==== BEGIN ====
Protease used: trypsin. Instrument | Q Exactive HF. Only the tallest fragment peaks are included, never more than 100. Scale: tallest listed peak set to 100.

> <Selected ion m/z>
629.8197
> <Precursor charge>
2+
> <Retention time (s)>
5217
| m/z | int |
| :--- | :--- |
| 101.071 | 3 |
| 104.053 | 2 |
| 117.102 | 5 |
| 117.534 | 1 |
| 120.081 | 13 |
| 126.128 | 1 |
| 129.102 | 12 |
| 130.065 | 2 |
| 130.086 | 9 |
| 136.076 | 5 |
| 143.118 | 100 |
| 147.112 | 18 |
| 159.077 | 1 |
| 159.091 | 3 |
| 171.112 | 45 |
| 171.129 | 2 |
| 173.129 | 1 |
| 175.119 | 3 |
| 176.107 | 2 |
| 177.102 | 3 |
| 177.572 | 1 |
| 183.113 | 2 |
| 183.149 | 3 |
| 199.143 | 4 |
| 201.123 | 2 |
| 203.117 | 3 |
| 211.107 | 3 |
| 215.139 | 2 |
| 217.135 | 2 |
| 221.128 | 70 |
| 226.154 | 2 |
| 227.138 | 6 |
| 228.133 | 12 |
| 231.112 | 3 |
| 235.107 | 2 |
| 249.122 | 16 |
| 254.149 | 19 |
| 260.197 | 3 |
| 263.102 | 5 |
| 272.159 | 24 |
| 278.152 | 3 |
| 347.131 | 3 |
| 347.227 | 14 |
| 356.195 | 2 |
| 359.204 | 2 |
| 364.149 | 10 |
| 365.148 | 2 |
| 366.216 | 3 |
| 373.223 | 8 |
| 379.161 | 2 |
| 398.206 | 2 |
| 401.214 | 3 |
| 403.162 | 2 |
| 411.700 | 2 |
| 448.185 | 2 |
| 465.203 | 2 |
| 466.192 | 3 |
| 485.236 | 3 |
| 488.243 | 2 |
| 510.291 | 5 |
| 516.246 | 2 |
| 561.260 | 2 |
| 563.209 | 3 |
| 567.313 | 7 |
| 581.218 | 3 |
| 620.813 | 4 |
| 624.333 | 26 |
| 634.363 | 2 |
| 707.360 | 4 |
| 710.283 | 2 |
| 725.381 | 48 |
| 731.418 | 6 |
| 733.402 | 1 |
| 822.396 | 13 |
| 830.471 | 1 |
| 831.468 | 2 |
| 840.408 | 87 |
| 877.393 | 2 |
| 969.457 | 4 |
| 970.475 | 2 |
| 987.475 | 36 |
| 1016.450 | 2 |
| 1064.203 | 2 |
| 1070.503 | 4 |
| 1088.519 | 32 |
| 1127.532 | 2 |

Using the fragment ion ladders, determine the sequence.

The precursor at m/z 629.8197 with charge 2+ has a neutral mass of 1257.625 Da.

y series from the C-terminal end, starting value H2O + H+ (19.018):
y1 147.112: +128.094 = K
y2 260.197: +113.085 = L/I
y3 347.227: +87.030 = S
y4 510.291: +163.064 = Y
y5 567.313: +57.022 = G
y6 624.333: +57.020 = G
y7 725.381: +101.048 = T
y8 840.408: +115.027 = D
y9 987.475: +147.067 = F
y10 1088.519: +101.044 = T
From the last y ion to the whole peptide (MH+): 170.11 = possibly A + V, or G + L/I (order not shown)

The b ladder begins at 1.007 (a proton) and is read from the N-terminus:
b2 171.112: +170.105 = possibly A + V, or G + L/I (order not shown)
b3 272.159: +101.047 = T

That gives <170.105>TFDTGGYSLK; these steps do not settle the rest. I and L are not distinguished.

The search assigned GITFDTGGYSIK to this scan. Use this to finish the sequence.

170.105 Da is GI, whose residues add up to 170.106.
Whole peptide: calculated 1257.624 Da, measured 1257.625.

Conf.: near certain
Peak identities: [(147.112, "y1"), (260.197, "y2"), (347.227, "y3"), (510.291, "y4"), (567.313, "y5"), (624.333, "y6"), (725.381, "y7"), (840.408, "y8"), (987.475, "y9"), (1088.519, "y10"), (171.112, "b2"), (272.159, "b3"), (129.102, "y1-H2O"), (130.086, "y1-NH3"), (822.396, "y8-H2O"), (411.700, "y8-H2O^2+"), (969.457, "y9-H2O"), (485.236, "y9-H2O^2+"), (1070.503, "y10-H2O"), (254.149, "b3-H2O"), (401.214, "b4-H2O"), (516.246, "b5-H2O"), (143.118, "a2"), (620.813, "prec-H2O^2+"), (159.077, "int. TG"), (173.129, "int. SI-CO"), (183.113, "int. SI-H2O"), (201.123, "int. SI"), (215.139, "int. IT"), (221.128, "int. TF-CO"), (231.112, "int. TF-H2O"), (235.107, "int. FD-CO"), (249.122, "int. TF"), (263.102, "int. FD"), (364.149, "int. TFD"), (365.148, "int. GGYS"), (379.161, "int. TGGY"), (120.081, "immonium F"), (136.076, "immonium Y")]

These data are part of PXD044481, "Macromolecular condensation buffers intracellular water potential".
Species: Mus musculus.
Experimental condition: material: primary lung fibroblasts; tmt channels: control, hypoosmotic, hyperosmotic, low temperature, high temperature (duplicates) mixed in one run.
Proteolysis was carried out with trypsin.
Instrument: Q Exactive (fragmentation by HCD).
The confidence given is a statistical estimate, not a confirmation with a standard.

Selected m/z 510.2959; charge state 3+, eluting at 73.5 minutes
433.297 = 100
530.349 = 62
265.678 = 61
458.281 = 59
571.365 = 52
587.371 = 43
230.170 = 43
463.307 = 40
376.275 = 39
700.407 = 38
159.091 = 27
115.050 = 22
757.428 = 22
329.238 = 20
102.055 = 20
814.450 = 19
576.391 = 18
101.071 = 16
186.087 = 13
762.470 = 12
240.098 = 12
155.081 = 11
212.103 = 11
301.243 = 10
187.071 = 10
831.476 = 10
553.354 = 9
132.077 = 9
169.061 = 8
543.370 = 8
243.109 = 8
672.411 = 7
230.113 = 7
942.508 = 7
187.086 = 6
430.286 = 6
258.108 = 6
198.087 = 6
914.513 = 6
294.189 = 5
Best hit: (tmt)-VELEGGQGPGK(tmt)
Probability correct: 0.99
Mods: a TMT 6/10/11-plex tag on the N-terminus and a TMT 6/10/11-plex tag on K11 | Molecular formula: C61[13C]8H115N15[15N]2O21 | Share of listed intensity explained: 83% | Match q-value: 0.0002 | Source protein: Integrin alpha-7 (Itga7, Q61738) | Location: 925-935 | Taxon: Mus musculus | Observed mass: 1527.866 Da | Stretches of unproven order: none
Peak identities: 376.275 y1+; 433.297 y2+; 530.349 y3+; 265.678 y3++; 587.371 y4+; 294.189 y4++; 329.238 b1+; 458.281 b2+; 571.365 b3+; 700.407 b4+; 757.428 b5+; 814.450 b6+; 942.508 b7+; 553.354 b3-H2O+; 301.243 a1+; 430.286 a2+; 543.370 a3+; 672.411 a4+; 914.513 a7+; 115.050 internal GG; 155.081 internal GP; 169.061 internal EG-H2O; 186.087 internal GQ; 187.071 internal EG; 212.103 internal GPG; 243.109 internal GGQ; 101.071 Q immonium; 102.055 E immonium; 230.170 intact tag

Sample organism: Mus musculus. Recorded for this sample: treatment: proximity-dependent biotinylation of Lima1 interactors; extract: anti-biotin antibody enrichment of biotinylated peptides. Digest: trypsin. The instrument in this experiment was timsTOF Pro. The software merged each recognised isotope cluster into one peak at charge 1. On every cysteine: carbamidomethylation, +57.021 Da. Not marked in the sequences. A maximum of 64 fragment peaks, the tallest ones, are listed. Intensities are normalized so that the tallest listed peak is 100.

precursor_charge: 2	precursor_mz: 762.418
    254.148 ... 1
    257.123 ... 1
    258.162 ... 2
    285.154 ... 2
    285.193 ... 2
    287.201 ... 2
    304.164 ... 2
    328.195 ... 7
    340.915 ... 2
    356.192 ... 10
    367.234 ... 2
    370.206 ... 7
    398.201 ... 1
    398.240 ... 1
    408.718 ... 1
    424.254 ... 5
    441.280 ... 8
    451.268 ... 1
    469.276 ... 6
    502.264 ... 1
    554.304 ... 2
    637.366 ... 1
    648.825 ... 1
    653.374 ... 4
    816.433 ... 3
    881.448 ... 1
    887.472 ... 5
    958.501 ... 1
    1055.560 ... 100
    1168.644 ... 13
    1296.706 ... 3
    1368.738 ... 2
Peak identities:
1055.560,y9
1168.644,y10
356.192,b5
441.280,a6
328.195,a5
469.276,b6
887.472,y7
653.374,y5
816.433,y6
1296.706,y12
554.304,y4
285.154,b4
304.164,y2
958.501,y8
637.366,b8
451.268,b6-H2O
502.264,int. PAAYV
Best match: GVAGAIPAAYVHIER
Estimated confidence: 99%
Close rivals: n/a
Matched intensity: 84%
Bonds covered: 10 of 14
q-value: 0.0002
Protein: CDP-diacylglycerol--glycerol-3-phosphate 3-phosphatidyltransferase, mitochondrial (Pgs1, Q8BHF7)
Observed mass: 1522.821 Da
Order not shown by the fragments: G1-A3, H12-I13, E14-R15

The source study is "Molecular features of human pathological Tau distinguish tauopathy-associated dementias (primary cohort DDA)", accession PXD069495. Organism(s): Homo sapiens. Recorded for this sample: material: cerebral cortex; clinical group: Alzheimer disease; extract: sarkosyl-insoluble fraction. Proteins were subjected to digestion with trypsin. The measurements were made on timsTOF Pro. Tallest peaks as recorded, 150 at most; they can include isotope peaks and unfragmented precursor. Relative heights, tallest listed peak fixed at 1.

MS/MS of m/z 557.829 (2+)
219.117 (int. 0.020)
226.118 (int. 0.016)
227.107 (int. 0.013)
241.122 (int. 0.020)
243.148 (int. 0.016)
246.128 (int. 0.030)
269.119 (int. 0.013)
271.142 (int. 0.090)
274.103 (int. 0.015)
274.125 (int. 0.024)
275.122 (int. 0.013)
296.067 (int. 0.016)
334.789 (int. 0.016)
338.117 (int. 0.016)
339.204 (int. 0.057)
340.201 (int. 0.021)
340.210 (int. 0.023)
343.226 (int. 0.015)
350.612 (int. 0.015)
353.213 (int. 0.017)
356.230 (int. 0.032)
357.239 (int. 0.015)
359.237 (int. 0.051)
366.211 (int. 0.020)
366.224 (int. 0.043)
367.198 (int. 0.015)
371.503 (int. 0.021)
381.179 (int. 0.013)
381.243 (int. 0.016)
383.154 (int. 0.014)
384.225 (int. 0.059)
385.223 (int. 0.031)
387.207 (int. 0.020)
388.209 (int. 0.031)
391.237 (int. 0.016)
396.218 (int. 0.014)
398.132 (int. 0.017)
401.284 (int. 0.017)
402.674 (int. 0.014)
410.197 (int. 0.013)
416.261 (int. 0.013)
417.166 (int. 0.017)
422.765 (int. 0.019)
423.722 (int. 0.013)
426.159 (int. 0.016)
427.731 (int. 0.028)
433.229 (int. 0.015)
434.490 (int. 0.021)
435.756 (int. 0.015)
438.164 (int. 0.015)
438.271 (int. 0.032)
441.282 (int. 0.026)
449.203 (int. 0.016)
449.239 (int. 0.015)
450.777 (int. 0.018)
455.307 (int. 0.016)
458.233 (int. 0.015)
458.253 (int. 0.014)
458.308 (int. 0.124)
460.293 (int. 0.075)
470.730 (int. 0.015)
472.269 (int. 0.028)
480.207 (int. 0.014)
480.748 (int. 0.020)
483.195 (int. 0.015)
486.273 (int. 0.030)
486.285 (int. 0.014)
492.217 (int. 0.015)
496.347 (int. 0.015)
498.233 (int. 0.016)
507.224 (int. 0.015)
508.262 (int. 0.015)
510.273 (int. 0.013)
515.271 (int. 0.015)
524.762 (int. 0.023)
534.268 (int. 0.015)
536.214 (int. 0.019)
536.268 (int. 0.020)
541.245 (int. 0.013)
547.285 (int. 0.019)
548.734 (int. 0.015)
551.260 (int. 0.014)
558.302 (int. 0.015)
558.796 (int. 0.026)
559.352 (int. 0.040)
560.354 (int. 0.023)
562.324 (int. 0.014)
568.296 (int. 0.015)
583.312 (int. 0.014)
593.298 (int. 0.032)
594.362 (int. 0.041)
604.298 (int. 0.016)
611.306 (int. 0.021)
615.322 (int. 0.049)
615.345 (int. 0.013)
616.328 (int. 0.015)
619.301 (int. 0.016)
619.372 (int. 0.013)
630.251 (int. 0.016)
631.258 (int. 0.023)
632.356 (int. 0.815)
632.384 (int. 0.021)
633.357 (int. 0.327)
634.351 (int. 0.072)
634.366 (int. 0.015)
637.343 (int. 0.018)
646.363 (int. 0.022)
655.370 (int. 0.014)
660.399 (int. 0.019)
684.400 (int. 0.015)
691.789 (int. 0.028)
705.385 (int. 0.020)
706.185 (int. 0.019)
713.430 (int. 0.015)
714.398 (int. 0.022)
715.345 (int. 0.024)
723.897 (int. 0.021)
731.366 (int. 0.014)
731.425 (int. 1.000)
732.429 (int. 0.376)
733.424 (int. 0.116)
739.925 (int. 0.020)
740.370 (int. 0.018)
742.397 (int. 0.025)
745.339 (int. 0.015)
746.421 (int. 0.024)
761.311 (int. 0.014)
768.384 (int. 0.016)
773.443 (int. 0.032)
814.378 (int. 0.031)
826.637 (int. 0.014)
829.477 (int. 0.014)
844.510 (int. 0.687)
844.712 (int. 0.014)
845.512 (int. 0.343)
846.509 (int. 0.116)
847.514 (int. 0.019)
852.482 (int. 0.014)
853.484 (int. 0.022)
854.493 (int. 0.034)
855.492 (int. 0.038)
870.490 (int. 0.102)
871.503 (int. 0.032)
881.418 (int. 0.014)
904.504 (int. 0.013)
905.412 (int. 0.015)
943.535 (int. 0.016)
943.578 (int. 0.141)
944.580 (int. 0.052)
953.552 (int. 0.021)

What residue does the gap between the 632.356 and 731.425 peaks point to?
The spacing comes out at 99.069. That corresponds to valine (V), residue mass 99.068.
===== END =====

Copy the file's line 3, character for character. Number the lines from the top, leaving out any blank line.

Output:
629.8197